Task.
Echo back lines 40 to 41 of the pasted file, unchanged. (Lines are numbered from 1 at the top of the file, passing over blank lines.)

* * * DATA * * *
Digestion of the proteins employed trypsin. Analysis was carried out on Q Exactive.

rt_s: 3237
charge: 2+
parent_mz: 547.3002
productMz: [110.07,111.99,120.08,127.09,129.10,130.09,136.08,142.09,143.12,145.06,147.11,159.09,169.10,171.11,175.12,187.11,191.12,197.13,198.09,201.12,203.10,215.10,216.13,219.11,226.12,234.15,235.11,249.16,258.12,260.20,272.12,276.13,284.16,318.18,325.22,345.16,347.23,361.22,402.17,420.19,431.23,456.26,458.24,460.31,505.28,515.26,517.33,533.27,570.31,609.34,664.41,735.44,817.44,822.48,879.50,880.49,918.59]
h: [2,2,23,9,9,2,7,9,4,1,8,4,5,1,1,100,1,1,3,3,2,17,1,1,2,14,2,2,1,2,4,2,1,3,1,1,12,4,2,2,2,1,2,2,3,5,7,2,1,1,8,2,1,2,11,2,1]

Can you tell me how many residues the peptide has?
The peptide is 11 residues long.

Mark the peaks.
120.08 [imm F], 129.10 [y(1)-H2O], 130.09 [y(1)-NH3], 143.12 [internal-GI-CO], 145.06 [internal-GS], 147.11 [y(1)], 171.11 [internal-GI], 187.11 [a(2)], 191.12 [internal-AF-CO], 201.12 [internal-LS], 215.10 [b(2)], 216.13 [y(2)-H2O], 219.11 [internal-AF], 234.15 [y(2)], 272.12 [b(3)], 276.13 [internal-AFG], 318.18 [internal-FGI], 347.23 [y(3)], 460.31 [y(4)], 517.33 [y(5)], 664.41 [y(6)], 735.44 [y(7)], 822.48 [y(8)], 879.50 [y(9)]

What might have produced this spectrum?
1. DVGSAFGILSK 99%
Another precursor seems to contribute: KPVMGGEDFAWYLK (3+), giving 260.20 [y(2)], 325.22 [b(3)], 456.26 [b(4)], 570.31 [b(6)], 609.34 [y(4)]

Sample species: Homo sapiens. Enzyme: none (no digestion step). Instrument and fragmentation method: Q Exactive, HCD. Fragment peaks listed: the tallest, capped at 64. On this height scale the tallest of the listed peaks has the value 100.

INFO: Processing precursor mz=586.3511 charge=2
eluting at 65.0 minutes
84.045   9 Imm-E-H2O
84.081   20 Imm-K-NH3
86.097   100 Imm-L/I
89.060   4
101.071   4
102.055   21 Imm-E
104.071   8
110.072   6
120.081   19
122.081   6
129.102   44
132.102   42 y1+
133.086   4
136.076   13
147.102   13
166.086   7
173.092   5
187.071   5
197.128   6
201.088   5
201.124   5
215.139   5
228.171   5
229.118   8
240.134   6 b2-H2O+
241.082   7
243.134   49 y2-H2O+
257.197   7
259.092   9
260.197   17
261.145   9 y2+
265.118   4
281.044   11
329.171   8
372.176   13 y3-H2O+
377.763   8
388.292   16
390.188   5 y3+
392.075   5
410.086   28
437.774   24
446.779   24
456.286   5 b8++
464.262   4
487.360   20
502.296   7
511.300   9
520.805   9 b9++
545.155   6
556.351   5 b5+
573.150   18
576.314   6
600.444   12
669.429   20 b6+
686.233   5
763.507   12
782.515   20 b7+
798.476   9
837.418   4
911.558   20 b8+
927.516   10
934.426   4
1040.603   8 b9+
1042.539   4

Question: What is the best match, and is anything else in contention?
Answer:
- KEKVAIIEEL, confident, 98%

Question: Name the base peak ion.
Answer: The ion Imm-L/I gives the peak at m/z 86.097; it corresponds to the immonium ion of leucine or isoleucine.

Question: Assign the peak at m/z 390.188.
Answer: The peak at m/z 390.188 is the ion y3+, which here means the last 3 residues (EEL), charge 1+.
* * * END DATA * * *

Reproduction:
229.118   8
240.134   6 b2-H2O+